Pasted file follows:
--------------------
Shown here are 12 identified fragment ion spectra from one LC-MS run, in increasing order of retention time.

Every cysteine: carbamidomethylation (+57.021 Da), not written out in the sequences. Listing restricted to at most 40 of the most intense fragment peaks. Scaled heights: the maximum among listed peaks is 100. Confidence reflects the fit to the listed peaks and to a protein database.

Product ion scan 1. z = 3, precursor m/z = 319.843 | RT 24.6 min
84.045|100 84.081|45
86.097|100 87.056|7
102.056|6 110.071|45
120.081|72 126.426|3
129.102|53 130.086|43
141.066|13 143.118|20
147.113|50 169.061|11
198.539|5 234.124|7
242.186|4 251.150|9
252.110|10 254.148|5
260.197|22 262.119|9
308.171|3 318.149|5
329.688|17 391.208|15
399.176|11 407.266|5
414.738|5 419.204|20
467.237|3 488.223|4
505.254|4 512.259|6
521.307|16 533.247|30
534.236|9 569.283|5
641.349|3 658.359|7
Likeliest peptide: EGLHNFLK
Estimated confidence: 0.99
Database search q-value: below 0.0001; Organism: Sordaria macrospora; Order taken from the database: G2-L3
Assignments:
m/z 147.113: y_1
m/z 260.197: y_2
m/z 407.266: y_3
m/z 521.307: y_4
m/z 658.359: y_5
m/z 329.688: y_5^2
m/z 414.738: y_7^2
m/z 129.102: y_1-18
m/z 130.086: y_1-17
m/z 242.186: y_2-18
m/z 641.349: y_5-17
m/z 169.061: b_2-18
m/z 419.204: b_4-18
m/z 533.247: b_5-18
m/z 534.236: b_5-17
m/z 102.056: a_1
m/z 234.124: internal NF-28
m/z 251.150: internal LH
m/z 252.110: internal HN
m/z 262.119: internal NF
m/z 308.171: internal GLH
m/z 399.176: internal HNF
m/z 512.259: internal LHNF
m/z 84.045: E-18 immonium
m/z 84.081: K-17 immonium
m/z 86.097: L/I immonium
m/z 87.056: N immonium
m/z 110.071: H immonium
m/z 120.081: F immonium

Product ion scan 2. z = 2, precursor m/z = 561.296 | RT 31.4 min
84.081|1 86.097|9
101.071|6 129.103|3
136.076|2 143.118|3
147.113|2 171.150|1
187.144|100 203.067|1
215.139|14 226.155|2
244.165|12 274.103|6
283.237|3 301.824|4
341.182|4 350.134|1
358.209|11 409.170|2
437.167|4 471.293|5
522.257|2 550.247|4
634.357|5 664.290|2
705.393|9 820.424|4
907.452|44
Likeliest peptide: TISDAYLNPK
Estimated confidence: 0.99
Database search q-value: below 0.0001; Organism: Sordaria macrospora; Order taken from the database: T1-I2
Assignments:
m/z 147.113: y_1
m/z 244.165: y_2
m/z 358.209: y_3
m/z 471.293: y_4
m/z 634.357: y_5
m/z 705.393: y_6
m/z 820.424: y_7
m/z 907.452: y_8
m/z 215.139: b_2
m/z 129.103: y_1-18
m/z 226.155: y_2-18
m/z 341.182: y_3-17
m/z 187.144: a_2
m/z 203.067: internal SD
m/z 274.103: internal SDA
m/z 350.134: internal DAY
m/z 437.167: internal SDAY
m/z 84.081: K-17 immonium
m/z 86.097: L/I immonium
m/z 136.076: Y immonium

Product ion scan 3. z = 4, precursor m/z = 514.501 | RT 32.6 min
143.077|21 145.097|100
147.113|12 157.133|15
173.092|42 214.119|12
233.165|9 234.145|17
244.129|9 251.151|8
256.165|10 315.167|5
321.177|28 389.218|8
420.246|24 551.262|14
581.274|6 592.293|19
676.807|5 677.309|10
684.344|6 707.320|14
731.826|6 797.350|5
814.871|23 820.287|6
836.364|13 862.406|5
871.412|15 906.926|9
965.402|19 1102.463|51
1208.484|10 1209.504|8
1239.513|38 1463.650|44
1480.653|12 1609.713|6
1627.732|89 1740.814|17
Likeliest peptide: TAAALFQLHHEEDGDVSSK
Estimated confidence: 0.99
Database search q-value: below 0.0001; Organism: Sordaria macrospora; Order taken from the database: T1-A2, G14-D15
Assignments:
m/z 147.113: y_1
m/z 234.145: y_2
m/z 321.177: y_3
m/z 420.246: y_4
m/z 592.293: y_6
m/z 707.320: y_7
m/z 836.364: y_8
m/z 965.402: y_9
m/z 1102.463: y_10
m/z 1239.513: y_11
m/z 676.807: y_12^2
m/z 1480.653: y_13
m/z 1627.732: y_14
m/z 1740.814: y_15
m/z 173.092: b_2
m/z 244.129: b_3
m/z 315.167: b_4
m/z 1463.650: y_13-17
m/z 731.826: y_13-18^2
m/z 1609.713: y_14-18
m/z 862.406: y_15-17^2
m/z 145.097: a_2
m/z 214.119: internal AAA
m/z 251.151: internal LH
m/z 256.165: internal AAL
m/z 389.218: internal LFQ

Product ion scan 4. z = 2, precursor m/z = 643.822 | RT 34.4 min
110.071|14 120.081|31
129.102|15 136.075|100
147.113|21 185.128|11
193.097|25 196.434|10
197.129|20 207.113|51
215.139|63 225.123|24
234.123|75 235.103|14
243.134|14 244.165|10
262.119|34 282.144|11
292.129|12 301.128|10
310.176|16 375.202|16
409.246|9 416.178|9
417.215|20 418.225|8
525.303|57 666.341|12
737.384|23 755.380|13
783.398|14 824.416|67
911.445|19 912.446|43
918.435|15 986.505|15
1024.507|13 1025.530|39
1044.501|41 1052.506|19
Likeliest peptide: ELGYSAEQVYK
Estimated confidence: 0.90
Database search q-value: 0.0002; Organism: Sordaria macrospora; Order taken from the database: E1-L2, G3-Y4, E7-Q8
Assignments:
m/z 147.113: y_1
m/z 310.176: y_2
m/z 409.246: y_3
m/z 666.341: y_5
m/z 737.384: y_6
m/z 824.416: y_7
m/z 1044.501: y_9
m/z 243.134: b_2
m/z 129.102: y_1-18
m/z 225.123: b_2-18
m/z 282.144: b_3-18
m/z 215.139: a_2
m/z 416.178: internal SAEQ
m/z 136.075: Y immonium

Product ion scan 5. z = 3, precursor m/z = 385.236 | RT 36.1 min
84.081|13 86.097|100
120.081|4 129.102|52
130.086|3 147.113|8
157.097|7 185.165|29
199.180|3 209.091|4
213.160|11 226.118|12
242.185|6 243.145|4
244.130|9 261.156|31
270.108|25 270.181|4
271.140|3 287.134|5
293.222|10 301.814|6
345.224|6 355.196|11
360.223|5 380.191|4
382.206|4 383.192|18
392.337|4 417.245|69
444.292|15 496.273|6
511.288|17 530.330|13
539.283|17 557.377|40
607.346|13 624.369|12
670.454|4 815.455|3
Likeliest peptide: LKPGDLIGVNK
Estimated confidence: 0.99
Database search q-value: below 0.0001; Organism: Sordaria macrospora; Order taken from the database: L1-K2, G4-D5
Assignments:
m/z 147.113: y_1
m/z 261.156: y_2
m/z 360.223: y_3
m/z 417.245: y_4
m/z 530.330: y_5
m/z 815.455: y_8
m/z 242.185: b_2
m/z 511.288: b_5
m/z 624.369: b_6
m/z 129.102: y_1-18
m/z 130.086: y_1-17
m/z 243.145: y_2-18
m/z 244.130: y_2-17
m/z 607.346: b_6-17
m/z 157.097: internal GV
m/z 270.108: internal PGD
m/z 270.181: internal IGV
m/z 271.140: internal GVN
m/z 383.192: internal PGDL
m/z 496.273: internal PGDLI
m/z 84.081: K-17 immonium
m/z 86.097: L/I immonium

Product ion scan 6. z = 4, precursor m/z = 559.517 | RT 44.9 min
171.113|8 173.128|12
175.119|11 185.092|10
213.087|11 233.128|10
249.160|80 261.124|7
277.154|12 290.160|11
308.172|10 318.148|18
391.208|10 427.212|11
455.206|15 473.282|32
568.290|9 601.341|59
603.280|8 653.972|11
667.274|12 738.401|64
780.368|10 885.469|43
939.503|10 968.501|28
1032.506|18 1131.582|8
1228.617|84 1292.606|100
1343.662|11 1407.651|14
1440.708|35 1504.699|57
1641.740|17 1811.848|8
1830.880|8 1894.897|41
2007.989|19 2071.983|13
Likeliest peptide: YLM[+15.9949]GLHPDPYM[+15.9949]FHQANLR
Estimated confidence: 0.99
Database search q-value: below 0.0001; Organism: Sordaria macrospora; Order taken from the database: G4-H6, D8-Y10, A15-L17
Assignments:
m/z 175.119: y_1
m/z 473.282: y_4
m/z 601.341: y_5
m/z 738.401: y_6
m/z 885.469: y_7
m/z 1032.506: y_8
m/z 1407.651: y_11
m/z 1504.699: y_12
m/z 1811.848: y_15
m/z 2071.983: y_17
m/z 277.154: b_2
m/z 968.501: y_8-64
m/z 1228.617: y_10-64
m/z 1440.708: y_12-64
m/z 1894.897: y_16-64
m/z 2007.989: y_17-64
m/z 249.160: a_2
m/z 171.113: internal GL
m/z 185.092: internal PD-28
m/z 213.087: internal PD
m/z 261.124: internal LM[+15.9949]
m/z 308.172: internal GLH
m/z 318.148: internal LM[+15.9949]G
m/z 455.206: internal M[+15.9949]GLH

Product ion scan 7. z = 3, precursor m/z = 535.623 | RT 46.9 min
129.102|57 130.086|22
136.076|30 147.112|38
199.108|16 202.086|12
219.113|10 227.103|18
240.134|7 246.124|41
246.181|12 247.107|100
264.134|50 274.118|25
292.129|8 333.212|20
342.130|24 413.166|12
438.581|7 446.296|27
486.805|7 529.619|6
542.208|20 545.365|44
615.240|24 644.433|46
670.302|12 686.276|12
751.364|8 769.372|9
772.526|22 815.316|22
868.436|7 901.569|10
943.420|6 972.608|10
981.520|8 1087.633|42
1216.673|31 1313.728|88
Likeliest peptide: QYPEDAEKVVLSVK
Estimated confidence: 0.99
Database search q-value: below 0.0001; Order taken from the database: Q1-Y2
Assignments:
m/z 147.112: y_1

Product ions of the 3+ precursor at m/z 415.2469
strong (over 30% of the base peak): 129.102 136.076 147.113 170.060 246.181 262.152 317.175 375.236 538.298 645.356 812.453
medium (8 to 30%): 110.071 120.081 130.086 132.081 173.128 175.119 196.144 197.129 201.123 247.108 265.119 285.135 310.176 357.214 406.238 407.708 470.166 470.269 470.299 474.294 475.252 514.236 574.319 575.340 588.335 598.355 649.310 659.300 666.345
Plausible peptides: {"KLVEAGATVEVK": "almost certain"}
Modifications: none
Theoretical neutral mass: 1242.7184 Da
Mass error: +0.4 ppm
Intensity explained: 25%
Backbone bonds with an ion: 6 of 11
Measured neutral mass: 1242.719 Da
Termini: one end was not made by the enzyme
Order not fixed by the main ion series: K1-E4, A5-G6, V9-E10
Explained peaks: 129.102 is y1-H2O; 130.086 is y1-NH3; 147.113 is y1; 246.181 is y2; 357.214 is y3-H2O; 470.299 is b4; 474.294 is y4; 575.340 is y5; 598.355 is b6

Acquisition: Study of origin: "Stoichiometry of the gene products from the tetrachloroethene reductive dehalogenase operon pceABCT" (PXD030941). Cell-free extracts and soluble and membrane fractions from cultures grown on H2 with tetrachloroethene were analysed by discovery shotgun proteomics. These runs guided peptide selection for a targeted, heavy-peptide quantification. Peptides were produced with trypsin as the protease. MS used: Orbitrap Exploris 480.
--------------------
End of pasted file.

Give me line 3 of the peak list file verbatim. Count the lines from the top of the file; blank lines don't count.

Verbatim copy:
Product ion scan 1. z = 3, precursor m/z = 319.843 | RT 24.6 min